If you note my drawings, for B, I was considering a more up, out, and up again. The challenge is that it exceeds the max 15 feet length (each 90 or "T" is a 5 foot length in the calculation) With A, I am within the 15 feet as vertical rise is factored at 0.5 feet. A solution for A would be to do some or all in 4 inch pipe, but I am always looking to re-use, and potentially save money.

I will be putting in outside air, however I don't see any major issues with finding a position to draw from within clearances. Drawing air can be closer to the A/C as they won't be competing. I have lived here for 7 years and snow typically doesn't build up next to the house so I am ok with the minimums for air intake (12 inches plus).

One point to note for my American friends on here with regards to Selkirk Model PL venting: In Canada a horizontal termination can be 3 feet of a building opening (window) or air inlet of another appliance. In the US, it is 4 feet.


1) Has anybody painted pipe as earlier pictured with high temperature paint (black) for both indoor and/or outdoor parts? If I go with "A", I want to ensure everything looks the part.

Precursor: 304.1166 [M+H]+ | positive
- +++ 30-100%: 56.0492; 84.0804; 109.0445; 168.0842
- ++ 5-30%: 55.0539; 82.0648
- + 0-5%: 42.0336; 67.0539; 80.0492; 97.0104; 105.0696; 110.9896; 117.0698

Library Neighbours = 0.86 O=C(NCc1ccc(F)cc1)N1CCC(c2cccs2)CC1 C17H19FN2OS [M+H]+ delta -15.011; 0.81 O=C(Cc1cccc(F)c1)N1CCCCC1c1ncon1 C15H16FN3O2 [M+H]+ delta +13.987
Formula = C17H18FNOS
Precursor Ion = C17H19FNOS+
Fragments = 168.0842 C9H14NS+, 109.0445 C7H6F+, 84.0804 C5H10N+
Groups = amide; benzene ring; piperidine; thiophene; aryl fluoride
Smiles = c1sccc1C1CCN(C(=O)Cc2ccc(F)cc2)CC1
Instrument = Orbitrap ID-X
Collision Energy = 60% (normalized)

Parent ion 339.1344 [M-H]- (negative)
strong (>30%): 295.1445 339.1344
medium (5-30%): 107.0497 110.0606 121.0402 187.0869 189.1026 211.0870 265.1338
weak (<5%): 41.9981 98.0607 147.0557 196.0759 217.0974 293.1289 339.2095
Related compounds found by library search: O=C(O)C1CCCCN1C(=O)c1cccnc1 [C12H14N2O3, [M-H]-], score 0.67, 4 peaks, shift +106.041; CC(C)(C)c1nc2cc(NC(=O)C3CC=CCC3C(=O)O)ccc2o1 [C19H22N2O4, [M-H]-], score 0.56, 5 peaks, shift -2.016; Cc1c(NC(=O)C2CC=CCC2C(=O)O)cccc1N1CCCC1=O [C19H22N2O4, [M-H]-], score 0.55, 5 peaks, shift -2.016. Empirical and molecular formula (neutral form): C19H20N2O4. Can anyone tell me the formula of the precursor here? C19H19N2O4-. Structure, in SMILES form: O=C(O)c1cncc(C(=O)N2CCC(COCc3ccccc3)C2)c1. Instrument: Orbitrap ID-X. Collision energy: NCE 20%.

2) Anybody see any issues with clearances on either position? I will note the A/C will be covered in winter with those typical store bought covers. I did consider potential for sparks, and I want to ensure that I have my clearances.

3) Anybody have any suggestions or cautions on my plan for either option?

4) I will be re-doing the back portion (removing that ledge and going with a flat wall). I am considering man-made stone on plywood, however I am also considering drywall. I am going to assume that man-made stone won't change the clearances at all with regards to pushing the stove closer to the wall?

In closing, I will be getting this inspected by a WETT certified guy for insurance purposes. However, I am working to keep costs down by doing it myself as I am handy enough to do it.

Thank-you in advance for any tips you can provide.